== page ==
SEC Settles Insider Trading Case With Corporate Insider

Some corporate insiders make the mistake of trading while in possession of material non-public information. Others compound the error by lying to the SEC staff during an ensuing investigation. Yang Xie, formerly an employee at a pharmaceutical company, traded minutes after receiving a coded communication about the deal from the firm’s legal department but then claimed not to know about the deal until the day before closing.. SEC v. Xie, Civil Action No. 2:18-cv-02779 (Feb. 27, 2018).

Mr. Xie was an expert in health outcomes research at Merck & Co. Part of his job was to assess the value and cost effectiveness of drugs under development or that the company might acquire. Prior to 2015 one of Merck’s main competitors in the area of developing infectious disease drugs was Cubist Pharmaceuticals, Inc. In 2014 Merck considered acquiring Cubist. While the firm was evaluating the question, Mr. Xie analyzed certain Cubist products. The analysis was marked confidential as was consideration of the possible deal – it was referred to by a code name. Merck decided not to proceed.

Nevertheless, in early October 2014 Merck’s CEO approached Cubist’s CEO regarding a deal. Confidential discussions ensured. By early November Merck’s CEO confirmed that the firm was prepared to make a non-binding, all cash offer at $102 per share, a significant premium to market.

On November 20, 2014 Merck’s Office of General Counsel sent a group email message to about 60 firm employees, including Mr. Xie, notifying them of the deal. The materials transmitted by e-mail included a “No Trading Memo” for the code named project. The e-mail referenced the deal with a code name. It also asked recipients to identify “other people not already included on the distribution ‘who are aware of the deal.'” One of the two attached memos told the recipients the information about the deal, that it was confidential and that they could not trade. An acknowledgement was required. Mr. Xie responded six minutes after receiving the email, acknowledging the email but noting that the word document about the transaction was not attached but he thought, based on the distribution list, that he should have received it.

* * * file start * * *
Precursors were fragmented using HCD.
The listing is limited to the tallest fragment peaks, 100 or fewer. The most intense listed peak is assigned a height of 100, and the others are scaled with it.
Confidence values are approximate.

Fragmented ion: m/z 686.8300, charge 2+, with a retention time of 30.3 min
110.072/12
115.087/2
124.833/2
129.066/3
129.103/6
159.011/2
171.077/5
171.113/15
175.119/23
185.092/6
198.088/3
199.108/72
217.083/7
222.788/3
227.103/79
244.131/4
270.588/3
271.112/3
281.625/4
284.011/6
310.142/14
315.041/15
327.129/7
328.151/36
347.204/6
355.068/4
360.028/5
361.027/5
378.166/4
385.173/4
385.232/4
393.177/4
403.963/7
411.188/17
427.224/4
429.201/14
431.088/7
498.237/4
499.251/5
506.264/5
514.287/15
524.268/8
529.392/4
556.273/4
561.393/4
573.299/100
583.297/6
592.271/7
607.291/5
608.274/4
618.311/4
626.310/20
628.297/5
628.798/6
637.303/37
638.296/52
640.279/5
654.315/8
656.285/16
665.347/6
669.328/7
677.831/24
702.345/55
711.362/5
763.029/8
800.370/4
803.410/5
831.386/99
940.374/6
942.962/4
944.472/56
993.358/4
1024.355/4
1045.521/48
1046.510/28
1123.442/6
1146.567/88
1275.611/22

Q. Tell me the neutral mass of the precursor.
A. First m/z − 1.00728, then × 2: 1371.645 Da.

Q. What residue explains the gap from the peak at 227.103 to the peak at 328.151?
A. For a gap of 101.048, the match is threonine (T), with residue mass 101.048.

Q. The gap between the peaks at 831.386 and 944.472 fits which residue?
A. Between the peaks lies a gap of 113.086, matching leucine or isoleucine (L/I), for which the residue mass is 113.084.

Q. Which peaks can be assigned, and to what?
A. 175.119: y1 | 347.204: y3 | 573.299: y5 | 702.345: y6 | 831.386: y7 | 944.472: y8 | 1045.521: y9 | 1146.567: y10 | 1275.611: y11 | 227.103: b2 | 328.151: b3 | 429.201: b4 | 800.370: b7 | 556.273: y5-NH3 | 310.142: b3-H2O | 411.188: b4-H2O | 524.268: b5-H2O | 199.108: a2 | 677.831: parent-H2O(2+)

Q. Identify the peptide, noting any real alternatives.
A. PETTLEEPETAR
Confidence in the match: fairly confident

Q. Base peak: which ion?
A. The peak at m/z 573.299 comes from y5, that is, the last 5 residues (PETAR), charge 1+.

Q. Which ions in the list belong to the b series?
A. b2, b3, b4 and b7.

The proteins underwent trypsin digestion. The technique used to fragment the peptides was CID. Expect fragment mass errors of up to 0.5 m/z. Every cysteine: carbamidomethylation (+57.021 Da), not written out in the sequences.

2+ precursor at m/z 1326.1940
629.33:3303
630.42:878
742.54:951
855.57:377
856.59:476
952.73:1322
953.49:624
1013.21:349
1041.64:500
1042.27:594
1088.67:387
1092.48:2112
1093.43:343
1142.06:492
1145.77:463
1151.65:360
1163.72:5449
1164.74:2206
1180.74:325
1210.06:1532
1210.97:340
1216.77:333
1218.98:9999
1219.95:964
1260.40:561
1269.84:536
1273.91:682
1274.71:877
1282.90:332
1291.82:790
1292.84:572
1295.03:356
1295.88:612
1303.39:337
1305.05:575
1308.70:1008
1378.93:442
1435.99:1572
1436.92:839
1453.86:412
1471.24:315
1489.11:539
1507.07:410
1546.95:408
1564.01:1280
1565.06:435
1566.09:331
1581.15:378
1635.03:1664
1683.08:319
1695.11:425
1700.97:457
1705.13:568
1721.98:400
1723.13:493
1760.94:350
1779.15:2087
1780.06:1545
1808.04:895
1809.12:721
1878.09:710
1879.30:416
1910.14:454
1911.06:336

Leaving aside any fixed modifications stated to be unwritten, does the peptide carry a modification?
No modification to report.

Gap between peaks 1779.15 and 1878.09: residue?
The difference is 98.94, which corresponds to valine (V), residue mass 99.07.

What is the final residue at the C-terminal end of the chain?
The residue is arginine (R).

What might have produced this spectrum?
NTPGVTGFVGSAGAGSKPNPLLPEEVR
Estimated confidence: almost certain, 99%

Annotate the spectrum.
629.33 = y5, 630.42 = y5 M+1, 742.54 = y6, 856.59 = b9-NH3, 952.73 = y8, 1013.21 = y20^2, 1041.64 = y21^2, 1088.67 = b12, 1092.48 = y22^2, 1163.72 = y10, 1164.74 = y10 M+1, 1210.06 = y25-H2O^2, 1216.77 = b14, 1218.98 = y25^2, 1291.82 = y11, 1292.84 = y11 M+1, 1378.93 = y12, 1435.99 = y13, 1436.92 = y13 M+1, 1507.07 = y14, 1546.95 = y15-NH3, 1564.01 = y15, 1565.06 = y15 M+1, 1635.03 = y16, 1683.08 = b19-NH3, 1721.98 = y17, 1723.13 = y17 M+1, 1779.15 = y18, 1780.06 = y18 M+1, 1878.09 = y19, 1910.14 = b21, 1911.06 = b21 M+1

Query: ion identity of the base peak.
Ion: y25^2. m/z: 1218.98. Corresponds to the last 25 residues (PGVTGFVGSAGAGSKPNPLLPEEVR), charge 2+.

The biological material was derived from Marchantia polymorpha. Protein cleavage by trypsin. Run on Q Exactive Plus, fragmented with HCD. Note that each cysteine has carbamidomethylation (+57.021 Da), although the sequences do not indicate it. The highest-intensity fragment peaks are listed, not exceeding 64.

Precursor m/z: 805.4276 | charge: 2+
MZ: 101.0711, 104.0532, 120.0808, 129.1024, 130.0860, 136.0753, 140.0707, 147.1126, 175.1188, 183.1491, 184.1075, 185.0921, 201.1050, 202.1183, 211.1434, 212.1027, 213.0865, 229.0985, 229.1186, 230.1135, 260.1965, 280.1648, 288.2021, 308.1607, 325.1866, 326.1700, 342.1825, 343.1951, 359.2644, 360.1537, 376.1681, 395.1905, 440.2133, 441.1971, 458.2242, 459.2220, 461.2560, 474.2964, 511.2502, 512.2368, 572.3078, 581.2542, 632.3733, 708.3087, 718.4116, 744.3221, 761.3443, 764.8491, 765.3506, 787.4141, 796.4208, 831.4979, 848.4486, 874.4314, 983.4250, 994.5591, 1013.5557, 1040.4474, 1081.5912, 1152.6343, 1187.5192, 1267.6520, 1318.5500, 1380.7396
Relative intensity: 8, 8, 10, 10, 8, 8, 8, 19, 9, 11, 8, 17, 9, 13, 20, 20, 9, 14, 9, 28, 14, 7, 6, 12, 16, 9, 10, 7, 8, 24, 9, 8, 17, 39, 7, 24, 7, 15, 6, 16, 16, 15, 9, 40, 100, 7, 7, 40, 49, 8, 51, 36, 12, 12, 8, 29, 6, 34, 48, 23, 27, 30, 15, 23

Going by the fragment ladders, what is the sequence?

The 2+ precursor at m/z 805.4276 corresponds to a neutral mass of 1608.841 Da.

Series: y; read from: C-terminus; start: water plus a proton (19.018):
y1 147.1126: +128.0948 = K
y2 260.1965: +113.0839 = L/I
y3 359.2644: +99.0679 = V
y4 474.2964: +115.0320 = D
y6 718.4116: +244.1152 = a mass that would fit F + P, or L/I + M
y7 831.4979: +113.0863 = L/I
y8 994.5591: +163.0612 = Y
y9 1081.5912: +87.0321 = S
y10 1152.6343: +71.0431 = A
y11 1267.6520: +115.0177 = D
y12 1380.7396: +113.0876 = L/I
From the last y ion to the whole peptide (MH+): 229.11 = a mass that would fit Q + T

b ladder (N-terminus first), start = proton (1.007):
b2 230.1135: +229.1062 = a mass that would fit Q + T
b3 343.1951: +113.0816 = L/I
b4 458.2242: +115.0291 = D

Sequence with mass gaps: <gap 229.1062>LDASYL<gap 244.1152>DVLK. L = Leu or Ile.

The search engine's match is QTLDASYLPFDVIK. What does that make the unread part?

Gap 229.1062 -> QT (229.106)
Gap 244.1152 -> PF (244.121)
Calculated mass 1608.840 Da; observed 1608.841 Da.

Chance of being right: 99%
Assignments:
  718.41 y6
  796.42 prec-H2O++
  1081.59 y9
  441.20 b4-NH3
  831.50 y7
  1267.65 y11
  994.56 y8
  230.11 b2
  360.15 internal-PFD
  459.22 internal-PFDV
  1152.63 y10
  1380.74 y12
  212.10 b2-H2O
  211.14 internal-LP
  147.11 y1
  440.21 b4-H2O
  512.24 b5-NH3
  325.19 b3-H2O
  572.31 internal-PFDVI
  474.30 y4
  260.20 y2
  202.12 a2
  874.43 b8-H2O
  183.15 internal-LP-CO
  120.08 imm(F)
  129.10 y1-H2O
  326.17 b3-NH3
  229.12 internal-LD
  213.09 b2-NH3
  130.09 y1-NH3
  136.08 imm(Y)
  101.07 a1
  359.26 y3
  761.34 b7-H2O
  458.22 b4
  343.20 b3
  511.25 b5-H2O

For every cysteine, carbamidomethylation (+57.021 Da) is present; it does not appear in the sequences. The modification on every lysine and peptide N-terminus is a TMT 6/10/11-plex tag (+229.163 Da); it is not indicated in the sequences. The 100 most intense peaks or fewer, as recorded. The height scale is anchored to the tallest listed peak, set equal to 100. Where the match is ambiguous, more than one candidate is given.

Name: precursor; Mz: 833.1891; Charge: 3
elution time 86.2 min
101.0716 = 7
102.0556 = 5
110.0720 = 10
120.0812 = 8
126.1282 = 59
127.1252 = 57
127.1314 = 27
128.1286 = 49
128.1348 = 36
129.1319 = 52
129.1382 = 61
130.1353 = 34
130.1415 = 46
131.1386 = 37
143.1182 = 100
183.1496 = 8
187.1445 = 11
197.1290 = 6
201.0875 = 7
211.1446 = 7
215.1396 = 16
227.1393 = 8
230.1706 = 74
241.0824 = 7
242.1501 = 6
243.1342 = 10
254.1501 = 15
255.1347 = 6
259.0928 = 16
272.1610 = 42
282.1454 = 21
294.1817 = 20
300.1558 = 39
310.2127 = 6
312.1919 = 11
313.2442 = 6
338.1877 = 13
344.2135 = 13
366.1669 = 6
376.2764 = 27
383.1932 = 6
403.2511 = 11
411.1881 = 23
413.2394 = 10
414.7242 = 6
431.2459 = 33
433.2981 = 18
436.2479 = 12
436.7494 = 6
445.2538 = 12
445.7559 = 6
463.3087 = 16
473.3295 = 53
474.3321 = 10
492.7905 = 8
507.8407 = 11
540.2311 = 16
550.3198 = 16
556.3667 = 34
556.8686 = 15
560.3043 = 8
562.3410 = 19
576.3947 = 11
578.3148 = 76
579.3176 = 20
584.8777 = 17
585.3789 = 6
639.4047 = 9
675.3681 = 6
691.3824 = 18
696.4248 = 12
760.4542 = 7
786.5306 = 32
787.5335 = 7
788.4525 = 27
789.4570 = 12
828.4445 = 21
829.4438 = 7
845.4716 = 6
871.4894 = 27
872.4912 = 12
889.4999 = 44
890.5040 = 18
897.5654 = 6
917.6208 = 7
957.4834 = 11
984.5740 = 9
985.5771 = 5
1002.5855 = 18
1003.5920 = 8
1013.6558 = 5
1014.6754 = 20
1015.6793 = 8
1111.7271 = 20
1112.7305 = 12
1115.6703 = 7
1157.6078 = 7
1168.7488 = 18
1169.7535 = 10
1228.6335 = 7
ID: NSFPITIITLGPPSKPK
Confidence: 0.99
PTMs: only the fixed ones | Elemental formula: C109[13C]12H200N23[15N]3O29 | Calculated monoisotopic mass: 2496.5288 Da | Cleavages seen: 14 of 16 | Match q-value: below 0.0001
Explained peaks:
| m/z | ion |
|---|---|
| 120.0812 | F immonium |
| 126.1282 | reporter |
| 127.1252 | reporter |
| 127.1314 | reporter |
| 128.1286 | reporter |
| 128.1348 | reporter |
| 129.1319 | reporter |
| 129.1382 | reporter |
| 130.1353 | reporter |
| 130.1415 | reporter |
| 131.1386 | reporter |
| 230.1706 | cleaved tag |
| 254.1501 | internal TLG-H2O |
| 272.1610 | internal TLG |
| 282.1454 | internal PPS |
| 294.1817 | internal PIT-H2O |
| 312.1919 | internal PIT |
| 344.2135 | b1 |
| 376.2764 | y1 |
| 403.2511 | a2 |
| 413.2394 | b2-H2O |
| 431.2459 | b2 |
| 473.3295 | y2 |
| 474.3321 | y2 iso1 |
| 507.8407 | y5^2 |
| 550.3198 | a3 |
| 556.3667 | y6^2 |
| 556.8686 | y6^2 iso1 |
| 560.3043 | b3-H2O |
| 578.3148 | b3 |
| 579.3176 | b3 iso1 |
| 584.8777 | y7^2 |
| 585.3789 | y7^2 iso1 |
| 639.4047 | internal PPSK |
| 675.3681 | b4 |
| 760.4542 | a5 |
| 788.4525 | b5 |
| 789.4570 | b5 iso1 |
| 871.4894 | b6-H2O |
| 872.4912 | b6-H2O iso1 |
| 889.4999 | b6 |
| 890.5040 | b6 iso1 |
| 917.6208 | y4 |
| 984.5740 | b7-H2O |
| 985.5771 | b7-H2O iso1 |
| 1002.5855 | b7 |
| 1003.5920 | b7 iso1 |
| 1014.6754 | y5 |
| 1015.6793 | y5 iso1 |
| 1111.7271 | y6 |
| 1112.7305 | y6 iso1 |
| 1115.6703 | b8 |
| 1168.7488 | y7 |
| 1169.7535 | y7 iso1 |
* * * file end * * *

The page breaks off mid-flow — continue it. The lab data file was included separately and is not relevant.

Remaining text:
Eight minutes after receiving the email Mr. Xie placed an order for 80 shares of Cubist stock. The order filled at $73.39 per share. Nineteen days later, on December 8, 2014, the deal closed. According to the deal announcement the two firms entered into a definitive agreement under which Merck would engage in a tender offer priced at $102 per share for cash. In January 2015 the deal closed. Mr. Xie sold his shares for proceeds of $8,158.40. Later, during the staff’s investigation, he denied learning about the proposed acquisition until the night before it was announced. The complaint alleges violations of Exchange Act Sections 10(b) and 14(e).

To resolve the action, Mr. Xie consented to the entry of a permanent inunction based on the sections cited in the Order. He also agreed to pay disgorgement of 42,287, prejudgment interest and a penalty of $6,681, three times his trading profits. See Lit. Rel. No. 24056 (Feb. 28, 2018).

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